Thursday, August 04, 2011

Could the Taxi Strike Be Good for Greece in the Long Run?

Over the past few weeks, Greece has been rocked by a nation-wide taxi strike that has been, at times, comic, tragic, violent, and deeply embarrassing. Yet the battle may turn out to be a good thing. Of course, I do not mean the immense inconvenience that it has caused to thousands of people nor do I have in mind the occasional violence to which taxi drivers have succumbed. Instead, I mean that the country’s political mood needed such an event. Weeks earlier, the government had almost collapsed amidst a highly contentious vote on the “medium term strategy.” By witnessing such a crass and indefensible strike, Greek society may be reminded what this crisis is all about.

In an economic crisis, justice and fairness can be brushed aside for the sake of necessity. Governments do things that are expedient but not necessarily just – they focus on what can be done versus on what should be done. Cutting pensions and raising taxes have been “easy” and they have allowed the Greek government to close a fiscal hole quickly. But these policies are hardly “fair.” They are justified on the basis that they need to happen.

Over time, however, expediency and fairness clash. The people that have borne the burden of the “adjustment” will demand that the pain be more evenly split: others have to pay as well. That anger has manifested itself through demonstrations, and in extremis, violence. It can also be seen in the rising popularity of the (arguably) most populist party (far-right LAOS) as well as by the growing number of people who say they would vote for no one if elections were held today. To sustain political support, the government needs to be seen as fair – going after tax evaders, for example, is important not only because it brings revenue but because it is evidence that everyone is partaking in the pain.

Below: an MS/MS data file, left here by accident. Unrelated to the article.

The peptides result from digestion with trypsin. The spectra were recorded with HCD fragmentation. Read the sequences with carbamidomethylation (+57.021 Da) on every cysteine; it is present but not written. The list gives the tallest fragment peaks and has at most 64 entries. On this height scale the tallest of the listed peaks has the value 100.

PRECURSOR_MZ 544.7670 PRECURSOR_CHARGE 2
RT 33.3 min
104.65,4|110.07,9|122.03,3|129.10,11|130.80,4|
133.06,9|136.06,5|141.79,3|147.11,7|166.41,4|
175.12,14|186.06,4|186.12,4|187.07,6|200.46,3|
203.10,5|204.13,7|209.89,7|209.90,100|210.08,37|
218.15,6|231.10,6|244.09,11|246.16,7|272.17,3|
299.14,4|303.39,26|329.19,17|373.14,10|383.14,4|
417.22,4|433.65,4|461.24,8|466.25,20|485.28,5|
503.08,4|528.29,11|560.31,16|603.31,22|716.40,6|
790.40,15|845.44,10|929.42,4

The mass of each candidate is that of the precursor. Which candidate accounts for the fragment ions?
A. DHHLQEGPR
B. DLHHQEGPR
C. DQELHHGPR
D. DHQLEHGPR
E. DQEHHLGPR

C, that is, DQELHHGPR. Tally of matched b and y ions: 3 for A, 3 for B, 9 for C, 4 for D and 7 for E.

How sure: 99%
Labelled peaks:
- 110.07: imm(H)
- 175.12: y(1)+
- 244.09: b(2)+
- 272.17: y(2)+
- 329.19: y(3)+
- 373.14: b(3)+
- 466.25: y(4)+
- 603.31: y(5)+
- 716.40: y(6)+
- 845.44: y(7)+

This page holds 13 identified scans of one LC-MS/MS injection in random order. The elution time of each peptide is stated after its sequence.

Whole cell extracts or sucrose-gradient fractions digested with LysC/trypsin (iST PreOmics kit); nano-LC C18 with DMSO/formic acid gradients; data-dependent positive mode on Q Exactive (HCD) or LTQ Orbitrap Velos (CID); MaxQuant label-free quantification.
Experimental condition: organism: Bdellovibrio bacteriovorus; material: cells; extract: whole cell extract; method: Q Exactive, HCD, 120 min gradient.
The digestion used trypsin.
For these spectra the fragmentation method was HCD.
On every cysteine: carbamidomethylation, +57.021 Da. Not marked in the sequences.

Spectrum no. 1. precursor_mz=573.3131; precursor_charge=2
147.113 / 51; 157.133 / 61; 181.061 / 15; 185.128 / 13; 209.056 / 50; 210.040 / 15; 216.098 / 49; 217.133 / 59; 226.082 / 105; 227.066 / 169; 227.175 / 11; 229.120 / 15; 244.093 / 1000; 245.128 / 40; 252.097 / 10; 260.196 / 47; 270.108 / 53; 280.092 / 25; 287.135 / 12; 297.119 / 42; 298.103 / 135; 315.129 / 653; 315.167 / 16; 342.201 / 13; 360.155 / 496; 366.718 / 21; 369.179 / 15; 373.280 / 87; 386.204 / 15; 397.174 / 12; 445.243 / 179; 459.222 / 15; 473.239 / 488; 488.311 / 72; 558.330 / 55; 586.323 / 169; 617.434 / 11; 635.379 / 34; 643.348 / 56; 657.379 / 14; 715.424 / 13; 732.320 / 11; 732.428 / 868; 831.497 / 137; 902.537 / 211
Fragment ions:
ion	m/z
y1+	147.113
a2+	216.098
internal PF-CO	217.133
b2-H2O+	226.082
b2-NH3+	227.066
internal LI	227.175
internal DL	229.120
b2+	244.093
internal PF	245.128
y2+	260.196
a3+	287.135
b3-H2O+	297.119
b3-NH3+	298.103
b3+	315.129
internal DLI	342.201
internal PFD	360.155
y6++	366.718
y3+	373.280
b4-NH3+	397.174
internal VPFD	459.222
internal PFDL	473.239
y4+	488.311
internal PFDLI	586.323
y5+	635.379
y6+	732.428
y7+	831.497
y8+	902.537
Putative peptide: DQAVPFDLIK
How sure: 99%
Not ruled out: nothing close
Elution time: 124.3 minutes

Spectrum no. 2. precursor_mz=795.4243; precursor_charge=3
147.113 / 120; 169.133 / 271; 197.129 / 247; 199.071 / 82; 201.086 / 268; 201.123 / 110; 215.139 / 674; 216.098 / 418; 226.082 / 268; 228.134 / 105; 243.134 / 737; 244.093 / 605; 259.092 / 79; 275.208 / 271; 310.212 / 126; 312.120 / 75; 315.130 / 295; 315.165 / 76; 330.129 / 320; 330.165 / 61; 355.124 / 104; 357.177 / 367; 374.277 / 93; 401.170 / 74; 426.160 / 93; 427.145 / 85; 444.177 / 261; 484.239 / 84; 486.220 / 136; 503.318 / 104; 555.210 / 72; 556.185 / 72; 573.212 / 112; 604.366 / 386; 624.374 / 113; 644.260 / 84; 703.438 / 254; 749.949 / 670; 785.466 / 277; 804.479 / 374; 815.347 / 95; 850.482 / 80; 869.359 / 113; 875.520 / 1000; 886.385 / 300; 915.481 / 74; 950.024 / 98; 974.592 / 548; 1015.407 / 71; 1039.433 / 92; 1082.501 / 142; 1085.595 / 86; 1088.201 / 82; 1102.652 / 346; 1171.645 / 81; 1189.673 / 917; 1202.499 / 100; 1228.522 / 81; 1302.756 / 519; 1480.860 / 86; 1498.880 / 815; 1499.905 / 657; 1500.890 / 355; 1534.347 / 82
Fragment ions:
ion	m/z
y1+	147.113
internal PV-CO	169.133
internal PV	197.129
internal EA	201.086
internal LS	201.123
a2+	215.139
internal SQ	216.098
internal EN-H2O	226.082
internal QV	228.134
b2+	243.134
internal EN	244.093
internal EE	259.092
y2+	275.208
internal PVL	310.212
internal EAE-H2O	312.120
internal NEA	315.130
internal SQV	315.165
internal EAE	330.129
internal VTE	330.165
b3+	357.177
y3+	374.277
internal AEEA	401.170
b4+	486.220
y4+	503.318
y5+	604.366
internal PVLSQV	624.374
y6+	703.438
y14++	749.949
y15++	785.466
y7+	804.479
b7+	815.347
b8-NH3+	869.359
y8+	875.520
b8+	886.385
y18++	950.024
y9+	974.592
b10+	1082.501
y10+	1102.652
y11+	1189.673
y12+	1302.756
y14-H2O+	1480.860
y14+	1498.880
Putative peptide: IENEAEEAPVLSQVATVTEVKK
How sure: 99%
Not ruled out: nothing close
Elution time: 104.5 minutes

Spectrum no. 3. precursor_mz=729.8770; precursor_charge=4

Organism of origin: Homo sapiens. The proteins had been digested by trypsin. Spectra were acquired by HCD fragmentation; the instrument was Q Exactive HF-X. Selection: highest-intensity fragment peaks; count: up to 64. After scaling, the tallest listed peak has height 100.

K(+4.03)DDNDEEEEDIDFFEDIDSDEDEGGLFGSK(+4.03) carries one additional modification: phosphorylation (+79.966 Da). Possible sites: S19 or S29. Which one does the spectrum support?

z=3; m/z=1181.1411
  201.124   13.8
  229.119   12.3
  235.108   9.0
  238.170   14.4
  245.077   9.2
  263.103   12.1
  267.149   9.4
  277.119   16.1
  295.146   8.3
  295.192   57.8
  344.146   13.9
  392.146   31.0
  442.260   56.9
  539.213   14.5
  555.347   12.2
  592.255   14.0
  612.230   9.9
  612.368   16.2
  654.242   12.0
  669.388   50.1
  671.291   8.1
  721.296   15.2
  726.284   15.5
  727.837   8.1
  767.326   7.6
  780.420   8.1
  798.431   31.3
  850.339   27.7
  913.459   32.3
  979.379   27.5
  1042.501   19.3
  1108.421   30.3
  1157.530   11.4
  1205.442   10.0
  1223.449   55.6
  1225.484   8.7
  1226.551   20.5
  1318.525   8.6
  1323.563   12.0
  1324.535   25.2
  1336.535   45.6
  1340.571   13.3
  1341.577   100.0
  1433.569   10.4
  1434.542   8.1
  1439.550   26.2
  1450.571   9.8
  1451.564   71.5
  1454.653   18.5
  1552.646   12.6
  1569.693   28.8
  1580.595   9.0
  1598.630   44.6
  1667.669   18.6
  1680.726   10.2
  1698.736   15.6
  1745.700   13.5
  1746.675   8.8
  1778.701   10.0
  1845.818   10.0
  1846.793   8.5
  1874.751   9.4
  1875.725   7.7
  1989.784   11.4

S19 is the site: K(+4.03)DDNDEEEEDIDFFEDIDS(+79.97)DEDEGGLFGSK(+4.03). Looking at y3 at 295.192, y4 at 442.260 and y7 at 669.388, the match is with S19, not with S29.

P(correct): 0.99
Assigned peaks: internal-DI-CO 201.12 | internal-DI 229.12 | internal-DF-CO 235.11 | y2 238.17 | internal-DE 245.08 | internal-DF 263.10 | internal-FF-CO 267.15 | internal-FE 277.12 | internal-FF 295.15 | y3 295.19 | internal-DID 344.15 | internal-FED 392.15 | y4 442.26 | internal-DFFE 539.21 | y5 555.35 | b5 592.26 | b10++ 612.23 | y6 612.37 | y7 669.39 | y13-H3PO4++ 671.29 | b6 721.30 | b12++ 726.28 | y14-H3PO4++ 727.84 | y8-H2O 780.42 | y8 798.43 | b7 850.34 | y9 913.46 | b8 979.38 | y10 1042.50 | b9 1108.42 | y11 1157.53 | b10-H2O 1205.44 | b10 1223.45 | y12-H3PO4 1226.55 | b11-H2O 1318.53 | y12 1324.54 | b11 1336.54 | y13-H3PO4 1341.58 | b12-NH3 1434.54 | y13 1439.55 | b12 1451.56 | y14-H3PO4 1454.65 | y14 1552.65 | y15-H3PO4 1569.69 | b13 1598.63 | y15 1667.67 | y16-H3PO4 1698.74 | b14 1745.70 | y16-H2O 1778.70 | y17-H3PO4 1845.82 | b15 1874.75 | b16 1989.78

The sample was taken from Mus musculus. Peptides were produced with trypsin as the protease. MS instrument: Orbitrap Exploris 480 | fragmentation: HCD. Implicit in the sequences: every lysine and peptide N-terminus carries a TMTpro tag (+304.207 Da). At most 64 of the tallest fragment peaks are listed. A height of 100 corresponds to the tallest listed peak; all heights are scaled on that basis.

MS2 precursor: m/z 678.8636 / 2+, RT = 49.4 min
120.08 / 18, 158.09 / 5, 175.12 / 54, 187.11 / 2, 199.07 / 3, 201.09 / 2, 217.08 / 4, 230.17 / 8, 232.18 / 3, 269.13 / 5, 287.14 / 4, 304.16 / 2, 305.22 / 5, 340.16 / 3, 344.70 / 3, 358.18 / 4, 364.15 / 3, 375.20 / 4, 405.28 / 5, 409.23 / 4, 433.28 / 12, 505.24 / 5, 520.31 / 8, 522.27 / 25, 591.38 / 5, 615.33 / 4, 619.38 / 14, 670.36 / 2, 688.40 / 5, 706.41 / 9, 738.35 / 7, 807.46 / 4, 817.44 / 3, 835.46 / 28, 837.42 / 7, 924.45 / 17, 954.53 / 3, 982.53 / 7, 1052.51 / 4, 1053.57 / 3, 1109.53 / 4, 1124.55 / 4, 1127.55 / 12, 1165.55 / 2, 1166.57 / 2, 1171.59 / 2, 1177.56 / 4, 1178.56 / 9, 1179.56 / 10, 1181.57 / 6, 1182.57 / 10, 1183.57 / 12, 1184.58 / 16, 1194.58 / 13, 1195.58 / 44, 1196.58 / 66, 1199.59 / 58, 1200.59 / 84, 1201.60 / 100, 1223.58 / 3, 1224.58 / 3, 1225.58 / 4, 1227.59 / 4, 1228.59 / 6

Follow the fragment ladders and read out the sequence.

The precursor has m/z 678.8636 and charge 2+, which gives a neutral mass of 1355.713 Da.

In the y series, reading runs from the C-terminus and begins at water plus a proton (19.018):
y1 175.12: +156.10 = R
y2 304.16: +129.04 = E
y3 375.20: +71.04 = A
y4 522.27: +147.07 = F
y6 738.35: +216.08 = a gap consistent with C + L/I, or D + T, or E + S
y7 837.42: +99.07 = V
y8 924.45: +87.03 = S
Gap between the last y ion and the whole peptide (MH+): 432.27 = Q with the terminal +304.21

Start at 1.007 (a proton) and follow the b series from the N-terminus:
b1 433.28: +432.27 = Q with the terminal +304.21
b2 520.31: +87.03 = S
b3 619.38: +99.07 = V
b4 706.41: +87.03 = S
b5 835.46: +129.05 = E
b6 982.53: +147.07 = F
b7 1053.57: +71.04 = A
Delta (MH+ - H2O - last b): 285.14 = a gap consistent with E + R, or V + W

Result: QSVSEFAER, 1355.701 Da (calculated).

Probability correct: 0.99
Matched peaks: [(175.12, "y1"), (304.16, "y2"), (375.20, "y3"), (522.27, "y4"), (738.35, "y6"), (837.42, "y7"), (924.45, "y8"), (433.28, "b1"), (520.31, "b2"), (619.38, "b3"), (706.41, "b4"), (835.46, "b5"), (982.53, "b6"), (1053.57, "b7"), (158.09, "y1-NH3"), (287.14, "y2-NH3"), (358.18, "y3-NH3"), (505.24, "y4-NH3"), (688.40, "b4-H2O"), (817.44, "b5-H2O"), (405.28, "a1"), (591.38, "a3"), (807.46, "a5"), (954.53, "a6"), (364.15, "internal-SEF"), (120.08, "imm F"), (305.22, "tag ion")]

So why might the taxi strike be good for Greece? Because it demonstrates quite vividly what this political and economic crisis is all about: a fight between privilege and non-privilege in the public and private sectors. When the VP of the taxi union in Salonika says that, “you cannot have every unemployed and bitter person get a taxi license,” he’s saying that I have a privilege, and that you, the unemployed, should look elsewhere for work. When 100+ professions say that, of course, where can one really find work anymore?

How the Greek crisis plays out will depend on the answer that Greeks give to this question: how did we end up in this position? Events such as the taxi strike make it more likely that the answer is no longer “because our politicians are corrupt” (which they are) but rather a broader admission that it is “because the state spends too much money and the private sector has too many restrictions.” The restrictions in taxis are just one of many that have to go. By reacting so badly, the taxi drivers have showed how unreasonable those restrictions can be and how they serve no purpose except to enrich the privileged insiders. By demonstrating this to the Greek public, the taxi drivers may end up doing the country a great deal of good.


  1. Another great piece. Your coverage of the crisis has been very enjoyable and informative.

    Many thanks


  2. Thank you Constantine - I appreciate it.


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